I had planned to at least take a few holiday weeks off from this blog, and maybe back off from writing much more at all, putting a bow on this interesting and fun “experiment” over the last year and a half.
But subject matter seems to keep dropping in my lap. In just the last two weeks I learned about some cool new science, a brilliant and elegant algorithm I had not heard of, and a nice twist on an “old” mathematical puzzle.
That is plenty to choose from; but since I love puzzles, and since I am still technically trying to be on vacation, this week I will just briefly present the puzzle, and we’ll see how it goes from there.
A variant of the problem appeared in a year-end compilation of “Top 25 Oddball Interview Questions” (the entire list is at glassdoor.com):
Problem 1: “Given 20 ‘destructible’ light bulbs (which breaks at certain height), and a building with 100 floors, how do you determine the height that the light bulb breaks?” – Asked at QUALCOMM
Before continuing, although I like this problem as a mathematical puzzle, I tend to dismiss this (or similar puzzles) as a useful interview question, for reasons I have discussed before. But whether asked in an interview or not, note that this is not the possibly-vague “lateral thinking” type of problem as suggested here. For those who have not heard this one before, we can make the problem precise as follows:
All light bulbs are identical in that they all have the following properties:
- If a light bulb is dropped from a given floor and breaks, then any other light bulb will also break if dropped from that or any higher floor.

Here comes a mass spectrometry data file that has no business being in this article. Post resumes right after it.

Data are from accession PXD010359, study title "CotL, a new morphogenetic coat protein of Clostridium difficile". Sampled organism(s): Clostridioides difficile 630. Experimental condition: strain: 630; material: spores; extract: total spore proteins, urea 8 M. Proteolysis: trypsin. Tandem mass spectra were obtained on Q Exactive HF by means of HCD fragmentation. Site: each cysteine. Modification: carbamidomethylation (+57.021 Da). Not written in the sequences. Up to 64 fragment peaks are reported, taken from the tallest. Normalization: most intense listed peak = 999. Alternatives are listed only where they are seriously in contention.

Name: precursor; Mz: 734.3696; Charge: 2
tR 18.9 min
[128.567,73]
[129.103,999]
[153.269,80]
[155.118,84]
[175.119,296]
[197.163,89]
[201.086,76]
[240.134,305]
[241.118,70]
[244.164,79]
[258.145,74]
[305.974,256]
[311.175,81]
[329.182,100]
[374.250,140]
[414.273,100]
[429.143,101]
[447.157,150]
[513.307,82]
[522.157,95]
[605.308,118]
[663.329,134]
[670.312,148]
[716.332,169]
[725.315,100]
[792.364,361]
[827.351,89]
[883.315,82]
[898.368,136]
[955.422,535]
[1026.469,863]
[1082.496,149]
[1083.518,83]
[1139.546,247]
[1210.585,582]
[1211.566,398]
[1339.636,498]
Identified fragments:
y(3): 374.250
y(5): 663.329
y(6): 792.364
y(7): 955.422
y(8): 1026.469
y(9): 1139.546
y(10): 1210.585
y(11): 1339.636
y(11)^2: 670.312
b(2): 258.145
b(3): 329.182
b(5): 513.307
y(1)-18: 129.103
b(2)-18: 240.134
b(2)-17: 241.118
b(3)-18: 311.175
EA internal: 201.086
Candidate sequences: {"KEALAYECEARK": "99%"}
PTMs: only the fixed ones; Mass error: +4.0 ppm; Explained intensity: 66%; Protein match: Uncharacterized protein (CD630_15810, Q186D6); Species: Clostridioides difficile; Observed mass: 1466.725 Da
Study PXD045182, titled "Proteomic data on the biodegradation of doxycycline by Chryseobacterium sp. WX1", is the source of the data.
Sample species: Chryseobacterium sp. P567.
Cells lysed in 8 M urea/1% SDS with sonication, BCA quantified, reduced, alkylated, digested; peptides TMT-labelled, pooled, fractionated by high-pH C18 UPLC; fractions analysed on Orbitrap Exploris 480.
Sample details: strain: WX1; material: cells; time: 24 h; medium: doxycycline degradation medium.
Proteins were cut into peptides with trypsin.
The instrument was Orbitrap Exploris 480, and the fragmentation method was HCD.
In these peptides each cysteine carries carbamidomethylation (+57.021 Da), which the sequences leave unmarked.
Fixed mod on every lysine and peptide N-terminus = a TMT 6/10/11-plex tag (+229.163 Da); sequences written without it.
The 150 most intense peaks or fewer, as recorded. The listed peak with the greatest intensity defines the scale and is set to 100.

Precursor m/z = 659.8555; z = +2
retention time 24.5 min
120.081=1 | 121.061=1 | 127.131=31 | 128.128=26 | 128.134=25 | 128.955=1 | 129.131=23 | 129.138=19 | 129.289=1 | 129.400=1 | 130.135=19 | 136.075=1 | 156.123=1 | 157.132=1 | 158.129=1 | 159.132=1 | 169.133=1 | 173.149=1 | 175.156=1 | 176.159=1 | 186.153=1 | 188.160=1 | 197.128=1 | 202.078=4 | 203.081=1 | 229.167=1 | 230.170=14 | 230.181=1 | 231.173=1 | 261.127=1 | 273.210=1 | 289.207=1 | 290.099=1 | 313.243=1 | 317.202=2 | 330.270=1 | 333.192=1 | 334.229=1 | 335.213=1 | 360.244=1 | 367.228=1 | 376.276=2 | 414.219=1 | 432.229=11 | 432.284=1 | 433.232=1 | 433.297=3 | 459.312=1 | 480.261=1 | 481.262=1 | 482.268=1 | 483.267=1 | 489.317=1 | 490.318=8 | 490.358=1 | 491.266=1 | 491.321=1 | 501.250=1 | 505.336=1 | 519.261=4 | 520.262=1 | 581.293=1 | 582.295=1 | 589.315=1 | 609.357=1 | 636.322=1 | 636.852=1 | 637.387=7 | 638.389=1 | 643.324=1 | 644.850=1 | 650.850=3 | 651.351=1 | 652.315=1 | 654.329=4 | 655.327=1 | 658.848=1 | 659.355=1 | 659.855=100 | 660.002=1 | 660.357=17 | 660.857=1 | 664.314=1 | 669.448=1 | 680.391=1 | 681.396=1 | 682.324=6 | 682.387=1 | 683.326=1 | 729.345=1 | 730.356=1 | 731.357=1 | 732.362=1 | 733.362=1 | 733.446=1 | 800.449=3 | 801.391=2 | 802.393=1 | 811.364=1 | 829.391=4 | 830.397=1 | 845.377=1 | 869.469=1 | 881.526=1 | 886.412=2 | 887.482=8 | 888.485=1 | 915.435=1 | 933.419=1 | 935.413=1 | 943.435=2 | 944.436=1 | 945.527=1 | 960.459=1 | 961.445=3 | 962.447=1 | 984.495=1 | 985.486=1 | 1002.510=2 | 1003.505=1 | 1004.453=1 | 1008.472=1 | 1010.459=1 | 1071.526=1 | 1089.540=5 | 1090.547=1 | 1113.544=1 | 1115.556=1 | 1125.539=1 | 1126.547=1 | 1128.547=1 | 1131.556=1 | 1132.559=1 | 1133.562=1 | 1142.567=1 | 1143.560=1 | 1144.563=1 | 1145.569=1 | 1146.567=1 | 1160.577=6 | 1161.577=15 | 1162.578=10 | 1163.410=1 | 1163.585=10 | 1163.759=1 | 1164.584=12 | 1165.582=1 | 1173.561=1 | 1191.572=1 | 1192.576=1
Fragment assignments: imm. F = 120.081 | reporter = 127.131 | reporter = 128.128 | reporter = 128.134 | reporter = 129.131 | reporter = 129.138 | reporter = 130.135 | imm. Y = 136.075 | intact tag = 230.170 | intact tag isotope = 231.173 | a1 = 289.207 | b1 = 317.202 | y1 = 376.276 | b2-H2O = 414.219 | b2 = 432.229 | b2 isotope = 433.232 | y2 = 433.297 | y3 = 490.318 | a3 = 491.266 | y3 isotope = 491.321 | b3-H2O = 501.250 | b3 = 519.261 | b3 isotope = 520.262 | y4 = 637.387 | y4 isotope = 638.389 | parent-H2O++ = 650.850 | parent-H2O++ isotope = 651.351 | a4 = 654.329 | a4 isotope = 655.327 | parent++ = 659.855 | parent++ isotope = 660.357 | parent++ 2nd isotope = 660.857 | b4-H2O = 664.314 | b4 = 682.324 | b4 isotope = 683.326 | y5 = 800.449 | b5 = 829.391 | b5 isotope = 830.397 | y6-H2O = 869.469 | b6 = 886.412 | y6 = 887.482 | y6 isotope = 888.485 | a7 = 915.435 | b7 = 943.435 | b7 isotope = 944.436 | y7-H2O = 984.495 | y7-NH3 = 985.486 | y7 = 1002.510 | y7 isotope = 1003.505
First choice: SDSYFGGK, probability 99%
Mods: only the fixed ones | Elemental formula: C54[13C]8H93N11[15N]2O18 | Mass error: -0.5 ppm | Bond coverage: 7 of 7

- If a light bulb is dropped from a given floor and does not break, then neither it nor any other light bulb will break if subsequently dropped from that or any lower floor.
- A light bulb may be dropped any number of times until it breaks, after which it is unusable and cannot be dropped again.
A “drop” consists of taking a single light bulb in the elevator up to a particular floor, dropping the light bulb from that floor, taking the elevator back down, and checking whether the dropped light bulb broke. Your objective is to determine the highest floor from which a light bulb may be dropped without breaking, using as few drops (i.e., making as few elevator trips) as possible. What should your strategy be to minimize the worst case number of drops required?
Problem 2: This problem caught my eye because I suspect that it actually contains a typo– but an interesting typo. In the usual statement of the problem, instead of having 20 light bulbs at your disposal, you have only 2, and if/once they are both broken, you must have enough information to determine the highest floor from which a light bulb may be safely dropped. Now what should your strategy be?
Problem 3: The above two variants of the problem are actually somewhat special cases, “endpoints” of a more general problem that still has a very elegant solution. In this third “twist” variant, suppose that you have 5 light bulbs; now what should your strategy be to minimize the maximum number of drops required? As usual, can you generalize as a function of the number of floors and light bulbs?